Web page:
America's Other Orchestras: Arab American Ensemble Series Episode 10
Tarab in the Windy City – Chicago’s Orchestra al-Sharq al-Awsat
BY: Sami Asmar/Contributing Writer
One of the most renowned scholars in ethnomusicology is Martin Stokes, currently the King Edward Professor of Music at the King’s College London. In the 1990s, he taught at the University of Chicago, where he also founded, in 1997, the Middle East Music Ensemble (MEME). After a couple of years, Stokes handed over the directorship to other qualified artists such as Palestinian ‘ud player, composer, and award winner (and periodic Arabic Music Retreat faculty member) Issa Boulos who stepped down in 2010 at which time, Wanees Zarour, fellow Palestinian composer, violinist and distinguished buzuq player, became the director.
Born in Ramallah, Zarour specialized in what he calls maqam music, compositions based on the application of the complex modal theory of Eastern un-tempered music, although his own compositions explore both traditional and non-traditional instrumentation and arrangements. The busy director and lecturer, Zarour works with several groups in the Chicago area such as Hisar and Duzan ensembles, as well as his own Wanees Zarour Ensemble. Zarour has released an album ‘Quarter to Midnight’ in 2014 featuring some of his original compositional works. His emphasis on the maqam practice is evident in the orchestra’s choices in compositions and improvisational techniques.
The university orchestra has an active outreach program and attracts musicians from all backgrounds. No experience in this genre is required as long as they can read music; in fact, they have innovatively replaced auditions with an open house for all musicians, which has helped the group grow to as much as a 45 piece orchestra. Instruments include the familiar authentic Eastern instruments ‘ud, nay, qanun, as well as the tablah, riqq, and tar. The clarinet is also included, along with the baglama, in addition to the string section of violins, violas, cellos and double bass.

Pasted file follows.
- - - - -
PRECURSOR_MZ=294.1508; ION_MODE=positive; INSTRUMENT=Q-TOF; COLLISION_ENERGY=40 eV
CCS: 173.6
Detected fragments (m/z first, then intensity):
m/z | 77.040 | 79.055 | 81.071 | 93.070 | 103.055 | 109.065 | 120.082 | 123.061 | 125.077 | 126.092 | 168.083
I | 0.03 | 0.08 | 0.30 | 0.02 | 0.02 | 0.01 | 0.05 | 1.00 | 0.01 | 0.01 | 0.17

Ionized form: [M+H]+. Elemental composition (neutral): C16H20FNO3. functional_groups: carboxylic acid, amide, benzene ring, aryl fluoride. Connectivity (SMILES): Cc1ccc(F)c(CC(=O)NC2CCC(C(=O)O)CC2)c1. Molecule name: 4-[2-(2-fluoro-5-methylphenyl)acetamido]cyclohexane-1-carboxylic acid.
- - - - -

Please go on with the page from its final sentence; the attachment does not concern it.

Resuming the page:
MEME has had numerous famous guest artists. In Arab music, the Palestinian Joubran Trio, three brothers playing the ‘ud, and Iraqi-American Amir al-Saffar are the most known and they can bring in large crowds as well as put on concerts that the community talks about for the remainder of the season.
Once the season starts and the open house has brought in a lot of new members, the director’s time consuming tasks include numerous practice sessions and countless repetitions to make the unfamiliar music and language not only familiar but come to life. Accurate transcription is mandatory for American members, although less so for Arab musicians who tend to rely on memory due to their more intimate familiarity with the material. Additionally, tutoring individual students on their new instruments, one might be a virtuosic piano player but have taken up the qanun, for example, also takes up a lot of the director’s time. One does not go from Bach on the piano to Umm Kulthum’s 1964 classic Inta Omri on a qanun overnight.
When it comes to vocals, different ensembles use different approaches. MEME is big on authenticity in the pronunciation and singers perform only in their native tongue. Arabic speaking audiences have an unsettled relationship with singers in the US. On the one hand, they highly appreciate the effort made by a non-native speaker to learn to sing in Arabic with all the guttural sounds we all know are difficult to master; they also enjoy the novelty of the process and actually feel good and loved that an American has learned their language. On the other hand, they tend to be highly critical of imperfections and are protective of their language.
It has been said that Arab music is infectious. A good director can help spread this bug widely in the windy city. Issa Boulos and Wanees Zarour have managed to electrify the entire Chicago area with Arab music. It takes leaders like them to spread the beauty of the culture through hard work, emphasis on authenticity, and being educators first and foremost. Capturing the attention and then the hearts of college students, many stay in the ensemble long after graduating, turns them into ambassadors. Like all the orchestras we have featured in this series, although they are university-based, they are truly community-centered. MEME is no different in attracting the local musicians to participate or contribute. When the larger community waits for the concerts and crowds line-up to listen to Arab music and sung Arabic poetry, peace through education and love through the arts are achieved.